Objectives {7}

The current phase II randomised controlled trial explores the efficacy and safety of high-dose and low-dose GBH compared with placebo in 126 patients with MDD. The primary objective is to explore whether at least one of the two doses of GBH is effective compared with placebo in patients with MDD. At the post-treatment phase (week 8), the changes from baseline in the 17-item Hamilton Depression Rating Scale (HDRS) total score will be compared among three groups. Subsequent pairwise comparisons will be carried out between the two groups treated with low-dose GBH and placebo, and high-dose GBH and placebo. Also, based on the effect sizes of GBH compared with placebo, which will be examined in this phase II trial, the feasibility of the phase III therapeutic confirmative clinical trial will be established. The secondary objectives include analysis of the efficacy of low-dose and high-dose GBH in patients with MDD compared with placebo based on HDRS response, HDRS remission, and changes from baseline on the HDRS-6 subscale and Beck Depression Inventory-II (BDI-II) at the post-treatment (week 8). The safety of GBH compared with placebo will be assessed based on the incidence of intervention-related adverse events, measurement of vital signs, clinical and laboratory evaluations, and electrocardiograms (ECGs).

Trial design {8}

This study will be a randomised, double-blind, placebo-controlled, and multi-arm parallel-group trial. Participants will be allocated in a 1:1:1 ratio to one of three parallel groups: high-dose GBH, low-dose GBH, and placebo. The HDRS-17 total scores in high-dose and low-dose GBH groups will be compared with those of the placebo group.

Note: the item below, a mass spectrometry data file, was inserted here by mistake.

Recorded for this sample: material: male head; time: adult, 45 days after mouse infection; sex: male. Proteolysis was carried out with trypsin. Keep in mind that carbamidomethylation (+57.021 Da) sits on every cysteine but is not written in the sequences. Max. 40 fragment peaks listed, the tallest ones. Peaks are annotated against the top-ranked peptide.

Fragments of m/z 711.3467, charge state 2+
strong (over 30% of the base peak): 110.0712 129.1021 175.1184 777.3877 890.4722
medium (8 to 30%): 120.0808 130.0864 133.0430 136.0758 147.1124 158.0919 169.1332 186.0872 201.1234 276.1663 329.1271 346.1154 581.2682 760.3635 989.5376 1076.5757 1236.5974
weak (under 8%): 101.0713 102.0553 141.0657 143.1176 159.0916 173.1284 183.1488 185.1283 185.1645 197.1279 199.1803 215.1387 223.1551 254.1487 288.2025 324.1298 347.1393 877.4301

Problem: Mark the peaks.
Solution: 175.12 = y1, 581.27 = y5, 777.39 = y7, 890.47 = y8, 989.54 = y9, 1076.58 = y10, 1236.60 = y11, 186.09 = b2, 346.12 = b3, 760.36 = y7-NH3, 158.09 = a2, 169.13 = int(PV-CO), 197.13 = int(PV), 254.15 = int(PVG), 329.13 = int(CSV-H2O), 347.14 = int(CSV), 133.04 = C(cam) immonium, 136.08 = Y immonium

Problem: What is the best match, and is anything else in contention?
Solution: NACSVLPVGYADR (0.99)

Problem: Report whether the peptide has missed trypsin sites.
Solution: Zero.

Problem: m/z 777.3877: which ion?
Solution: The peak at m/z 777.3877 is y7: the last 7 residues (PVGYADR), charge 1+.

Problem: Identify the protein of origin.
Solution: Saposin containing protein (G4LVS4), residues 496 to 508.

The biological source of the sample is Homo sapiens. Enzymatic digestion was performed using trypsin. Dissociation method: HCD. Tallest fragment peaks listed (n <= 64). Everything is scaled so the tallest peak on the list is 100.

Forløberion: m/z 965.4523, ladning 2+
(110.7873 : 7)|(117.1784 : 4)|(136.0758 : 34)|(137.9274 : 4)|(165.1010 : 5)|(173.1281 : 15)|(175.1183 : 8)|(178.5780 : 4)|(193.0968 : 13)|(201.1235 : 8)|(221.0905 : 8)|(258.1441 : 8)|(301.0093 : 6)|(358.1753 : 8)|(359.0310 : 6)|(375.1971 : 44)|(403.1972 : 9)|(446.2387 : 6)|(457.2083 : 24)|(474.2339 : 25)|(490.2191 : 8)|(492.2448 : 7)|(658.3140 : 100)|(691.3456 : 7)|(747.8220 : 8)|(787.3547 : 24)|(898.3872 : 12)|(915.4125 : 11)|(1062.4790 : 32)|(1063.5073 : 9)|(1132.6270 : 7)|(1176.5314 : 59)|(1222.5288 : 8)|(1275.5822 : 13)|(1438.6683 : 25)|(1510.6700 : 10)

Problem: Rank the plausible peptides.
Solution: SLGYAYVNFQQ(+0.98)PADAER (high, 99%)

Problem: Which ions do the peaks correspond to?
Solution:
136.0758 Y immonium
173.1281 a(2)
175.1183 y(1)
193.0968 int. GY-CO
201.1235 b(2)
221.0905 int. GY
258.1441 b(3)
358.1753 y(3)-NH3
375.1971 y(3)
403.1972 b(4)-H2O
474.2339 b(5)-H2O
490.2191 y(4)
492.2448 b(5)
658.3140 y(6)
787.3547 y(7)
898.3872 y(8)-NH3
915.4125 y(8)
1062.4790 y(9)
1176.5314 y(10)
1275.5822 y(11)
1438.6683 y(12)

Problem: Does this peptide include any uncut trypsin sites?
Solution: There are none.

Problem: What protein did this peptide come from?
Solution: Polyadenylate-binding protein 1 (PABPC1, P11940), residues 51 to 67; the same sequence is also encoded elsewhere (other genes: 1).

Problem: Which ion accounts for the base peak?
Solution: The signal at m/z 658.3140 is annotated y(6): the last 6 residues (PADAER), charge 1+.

Methods: participants, interventions, and outcomes

Study setting {9}

This study is being conducted at three university hospitals in Korea specialising in Korean medicine. Two sites are located in Seoul and one site in Daejeon.

Eligibility criteria {10}

Inclusion criteria

  1. 1.

    Men and women aged 19 to 65 years

  2. 2.

    Those diagnosed with major depressive disorder based on DSM-5 (Diagnostic and Statistical Manual of Mental Disorders-5) criteria

  3. 3.

    Those with a HDRS-17 total score of 18 or higher

  4. 4.

    Those who volunteered to participate and sign the agreement

Exclusion criteria

  1. 1.

    Participants with risks of suicide

  2. 2.

    Participants with major depressive disorder who need hospitalisation

  3. 3.

    Participants who received electroconvulsive therapy (ECT), vagal nerve stimulation (VNS), deep brain stimulation (DBS), light therapy, or transcranial magnetic stimulation (TMS) within 3 months prior to study

  4. 4.

    Participants who are diagnosed with and are being treated for panic disorder, obsessive disorder, post-traumatic stress disorder, or personality disorder

  5. 5.

    Participants with a history of manic, schizophrenic, or mixed episodes

  6. 6.

    Participants with current or lifetime alcohol or other substance abuse/dependence

  7. 7.

    Participants who are undergoing treatment with medicines or substances that may affect the degree of depression (e.g., anxiolytics, antidepressants, antipsychotics, corticosteroids, female hormones, L-dopa, digitalis, bromide, cyclosporin, disulfiram, isoniazid, and yohimbine) within 4 weeks